Clerk Magistrate Hearings: An overview
A Clerk Magistrate Hearing is often either grossly underestimated or completely ignored by soon-to-be-defendants due to a lack of understanding of its importance and a fear of the unexpected. This blog is intended to be an introduction to the magistrate hearing process, and an attempt to briefly explain the mechanics and logistics of it.
A Clerk Magistrate’s hearing is a protection afforded to people within the Commonwealth of Massachusetts. It is a
necessary requirement for all non-arrest misdemeanors pursuant to the Massachusetts Rules of Criminal Procedure.[i]
Typically, an individual will receive notice of an impending Clerk’s hearing if a police officer or a private individual has
applied to the Court for the issuance of a Criminal Complaint. In most cases, it is the police who apply for the issuance of a Criminal Complaint. This is due to two main factors: 1) Police patrol the streets and witness crimes occur, or they are called to the scene of a crime to conduct an investigation; or 2) Private individuals report crimes directly to the police. Rarely will a private individual go directly to the Courthouse and ask the Court to issue a Criminal Complaint against someone. The Court then notifies the person against whom the complaint is sought of an upcoming hearing to determine if the complaint should issue.
Once in front of a Clerk Magistrate, s/he usually reads from the police report and asks the police officer present (usually a sergeant within the department) if there is any additional information to add. Then the accused has an opportunity to make statements, arguments of law (not fact), dispute the facts (i.e. provide an alibi), ask questions of the police officer, and make a suggestion to the Clerk Magistrate regarding the outcome of the hearing. Ultimately, the Clerk Magistrate will make a decision regarding the matter.
There are four possible outcomes at this stage:
1. Find no Probable Cause exists to issue the Criminal Complaint and dismiss the application with prejudice. This means anyone is precluded from ever applying for a Criminal Complaint seeking to charge the person with the same crime and arising out of the same set of facts.
2. Find no Probable Cause exists to issue the Criminal Complaint and dismiss the application without prejudice. This means that police or an individual may re-apply for the issuance of the Criminal Complaint, if new and additional facts are alleged.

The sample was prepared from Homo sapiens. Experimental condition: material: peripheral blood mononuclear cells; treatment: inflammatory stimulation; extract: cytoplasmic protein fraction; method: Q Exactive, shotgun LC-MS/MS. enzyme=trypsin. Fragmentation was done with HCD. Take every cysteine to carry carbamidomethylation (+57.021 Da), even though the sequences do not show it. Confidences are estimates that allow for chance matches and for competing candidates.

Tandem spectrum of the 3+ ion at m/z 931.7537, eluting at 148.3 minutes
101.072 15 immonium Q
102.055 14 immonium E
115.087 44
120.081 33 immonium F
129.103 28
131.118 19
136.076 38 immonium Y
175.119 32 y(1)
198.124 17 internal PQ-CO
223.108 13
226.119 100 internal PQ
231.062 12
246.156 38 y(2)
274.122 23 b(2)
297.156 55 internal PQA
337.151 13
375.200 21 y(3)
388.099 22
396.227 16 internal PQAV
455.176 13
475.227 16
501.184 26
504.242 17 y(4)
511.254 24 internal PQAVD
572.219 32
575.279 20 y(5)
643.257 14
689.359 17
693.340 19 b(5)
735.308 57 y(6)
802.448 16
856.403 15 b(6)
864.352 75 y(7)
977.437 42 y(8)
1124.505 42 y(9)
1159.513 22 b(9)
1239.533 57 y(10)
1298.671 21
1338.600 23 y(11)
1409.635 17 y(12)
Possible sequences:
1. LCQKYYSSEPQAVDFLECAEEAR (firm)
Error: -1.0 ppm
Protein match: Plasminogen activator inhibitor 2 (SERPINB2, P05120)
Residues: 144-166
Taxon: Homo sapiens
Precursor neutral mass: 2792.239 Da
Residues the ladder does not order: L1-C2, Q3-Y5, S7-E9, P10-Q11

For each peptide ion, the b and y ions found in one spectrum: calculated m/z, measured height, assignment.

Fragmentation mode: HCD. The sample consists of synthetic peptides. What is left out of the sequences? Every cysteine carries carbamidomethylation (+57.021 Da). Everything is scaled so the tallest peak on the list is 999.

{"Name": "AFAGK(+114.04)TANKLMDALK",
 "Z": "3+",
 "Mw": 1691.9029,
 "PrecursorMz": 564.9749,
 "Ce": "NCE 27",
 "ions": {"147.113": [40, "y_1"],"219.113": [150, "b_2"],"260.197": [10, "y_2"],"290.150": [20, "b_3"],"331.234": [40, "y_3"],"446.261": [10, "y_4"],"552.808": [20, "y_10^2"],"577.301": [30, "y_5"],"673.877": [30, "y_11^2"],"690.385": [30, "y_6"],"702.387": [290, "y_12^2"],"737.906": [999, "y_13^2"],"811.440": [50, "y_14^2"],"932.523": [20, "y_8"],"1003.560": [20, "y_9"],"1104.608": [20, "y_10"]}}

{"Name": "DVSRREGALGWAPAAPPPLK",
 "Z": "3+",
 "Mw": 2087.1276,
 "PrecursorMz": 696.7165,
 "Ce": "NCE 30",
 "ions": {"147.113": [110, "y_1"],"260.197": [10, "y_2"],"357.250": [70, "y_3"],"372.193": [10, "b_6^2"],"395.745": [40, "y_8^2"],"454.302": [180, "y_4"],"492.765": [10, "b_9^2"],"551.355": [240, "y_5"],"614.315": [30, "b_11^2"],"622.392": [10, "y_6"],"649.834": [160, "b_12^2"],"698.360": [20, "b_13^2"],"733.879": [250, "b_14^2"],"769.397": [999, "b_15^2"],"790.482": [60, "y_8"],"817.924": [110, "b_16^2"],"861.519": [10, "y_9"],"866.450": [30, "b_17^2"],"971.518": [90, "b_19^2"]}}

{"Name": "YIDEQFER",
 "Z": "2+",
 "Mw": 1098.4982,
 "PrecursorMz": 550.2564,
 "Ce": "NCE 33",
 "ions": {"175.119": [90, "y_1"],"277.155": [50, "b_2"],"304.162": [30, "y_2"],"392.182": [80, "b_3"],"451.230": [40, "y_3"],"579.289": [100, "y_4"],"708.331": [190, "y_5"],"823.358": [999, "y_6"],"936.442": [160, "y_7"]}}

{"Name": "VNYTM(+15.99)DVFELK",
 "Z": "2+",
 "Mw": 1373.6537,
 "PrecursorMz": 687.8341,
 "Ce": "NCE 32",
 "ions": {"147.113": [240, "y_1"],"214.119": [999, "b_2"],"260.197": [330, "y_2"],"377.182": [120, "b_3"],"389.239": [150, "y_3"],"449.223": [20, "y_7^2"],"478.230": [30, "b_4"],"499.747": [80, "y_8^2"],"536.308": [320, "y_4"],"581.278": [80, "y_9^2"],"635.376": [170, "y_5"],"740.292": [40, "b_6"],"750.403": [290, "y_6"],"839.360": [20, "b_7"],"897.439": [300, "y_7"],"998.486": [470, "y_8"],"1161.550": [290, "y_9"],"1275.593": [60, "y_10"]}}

3. The Clerk Magistrate may choose not to make a finding at all. Rather, the Clerk may choose to grant a General Continuance of the application, and usually the Clerk will dismiss the application if the accused does not get into trouble with the law by the end of this timeframe.
4. Find that there is enough Probable Cause to issue a Criminal complaint. If this happens, then a Criminal Complaint is issued against the accused, and s/he receives notice of the Arraignment date.
In order to issue a Criminal Complaint, a Clerk Magistrate must find that there is Probable Cause to do so. The Clerk must determine whether or not the facts stated in the complaint, if true, constitute a criminal offense to charge an
individual with. The rule is clear in as much as the complaint must contain specific facts to support issuing a Criminal Complaint. Notably, conclusions of law are not sufficient to support a finding of Probable Cause to issue a Criminal Complaint. Generally speaking, it is not enough to state that “Individual Asolicited sex for a fee from individual B”; that is a conclusion of law. However, if a complaint contains specific facts, such as “Individual A approached and offered $ to
individual B in exchange for sex”, then Probable Cause to issue a Criminal Complaint most likely exists because there are specific facts that, if assumed to be true, constitute a crime.
A Clerk Magistrate’s hearing is a crucial step in the criminal justice system. It decides whether or not an individual can be charged with a crime. As a result, it also determines whether or not the offense charged would ever be in the individual’s criminal record. If Probable Cause is not found, then the charge will not appear on the individual’s criminal record. However, if the complaint is issued, and subsequently dismissed in court by a judge, then the charge will appear on an individual’s criminal record (unless expunged, or sealed).